IATA: Mexico’s New Airport Crucial for Passenger Growth

Mexico risks losing long-term passenger growth and billions of dollars if it fails to go through with building a new hub in the capital to alleviate congestion, an executive with the International Air Transport Association (IATA) said on Tuesday.

Mexico’s incoming government last week postponed a decision on whether to complete a partially constructed new airport in Mexico City, saying the public should be consulted on the fate of the $13-billion hub, which the next president initially opposed.

President-elect Andres Manuel Lopez Obrador said the project was tainted by corruption prior to his July 1 landslide election victory, and had pressed for an existing military airport north of the capital to be expanded instead.

Without the new airport, around 20 million fewer passengers would fly to Mexico City starting in 2035, year over year, said Peter Cerda, regional vice president in the Americas for IATA.

It would also mean a long-term loss of $20 billion from Mexico’s GDP and cost the country 200,000 jobs, according to an airline-industry study on the financial impact of not building the new airport, Cerda said.

IATA, the Montreal-based trade association, has 290 member airlines which together transport about 82 percent of global air traffic.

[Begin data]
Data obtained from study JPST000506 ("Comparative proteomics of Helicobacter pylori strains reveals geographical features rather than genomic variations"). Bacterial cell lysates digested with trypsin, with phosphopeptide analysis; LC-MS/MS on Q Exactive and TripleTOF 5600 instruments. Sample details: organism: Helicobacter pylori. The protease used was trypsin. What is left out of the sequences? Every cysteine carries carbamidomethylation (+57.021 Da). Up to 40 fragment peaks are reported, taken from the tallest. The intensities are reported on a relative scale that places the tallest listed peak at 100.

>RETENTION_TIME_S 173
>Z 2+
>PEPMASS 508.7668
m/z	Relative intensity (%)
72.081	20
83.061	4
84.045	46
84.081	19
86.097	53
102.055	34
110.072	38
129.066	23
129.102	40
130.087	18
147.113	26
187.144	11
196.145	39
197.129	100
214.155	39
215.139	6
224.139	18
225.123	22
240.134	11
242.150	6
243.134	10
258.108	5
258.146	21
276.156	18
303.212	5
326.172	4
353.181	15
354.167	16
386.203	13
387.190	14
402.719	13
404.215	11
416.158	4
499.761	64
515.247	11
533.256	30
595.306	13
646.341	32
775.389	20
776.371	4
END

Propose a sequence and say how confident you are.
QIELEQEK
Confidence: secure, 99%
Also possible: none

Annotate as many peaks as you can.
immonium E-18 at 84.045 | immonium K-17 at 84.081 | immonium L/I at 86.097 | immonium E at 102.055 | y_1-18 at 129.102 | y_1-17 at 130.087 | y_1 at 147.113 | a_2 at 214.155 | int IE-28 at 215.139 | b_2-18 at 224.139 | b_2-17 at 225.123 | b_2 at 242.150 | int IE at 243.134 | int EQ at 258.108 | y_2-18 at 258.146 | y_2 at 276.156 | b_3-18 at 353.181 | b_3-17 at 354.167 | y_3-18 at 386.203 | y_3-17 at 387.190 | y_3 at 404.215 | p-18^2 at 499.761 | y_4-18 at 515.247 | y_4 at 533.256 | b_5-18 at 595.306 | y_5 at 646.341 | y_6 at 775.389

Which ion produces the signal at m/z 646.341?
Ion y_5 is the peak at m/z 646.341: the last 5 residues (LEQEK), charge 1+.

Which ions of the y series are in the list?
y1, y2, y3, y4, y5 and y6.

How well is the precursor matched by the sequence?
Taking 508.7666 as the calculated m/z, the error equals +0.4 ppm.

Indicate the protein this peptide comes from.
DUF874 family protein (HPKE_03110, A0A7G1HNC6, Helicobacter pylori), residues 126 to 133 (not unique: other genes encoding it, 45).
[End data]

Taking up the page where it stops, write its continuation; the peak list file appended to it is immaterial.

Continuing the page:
Passenger traffic is expected to double by 2035 on a global basis, including Latin America, Cerda said in an interview.

“If you don’t build an airport that’s able to meet the needs of the next 50 years you just cannot continue to grow,” Cerda said on the sidelines of the International Aviation Forecast Summit in Denver. “And that has financial implications for the country.”

Work began on the new airport, which is a few miles northeast of the current one, in 2015. The present airport, located in the east of Mexico City, has become increasingly saturated by rising air traffic and has no room to expand.

“This is an airport that was built for 32 million passengers a year and currently we have 45 million passengers traveling through,” Cerda said.

Cerda urged Mexico to make any decision on “technical justifications” rather than “public outcry that may not fully understand the consequences.”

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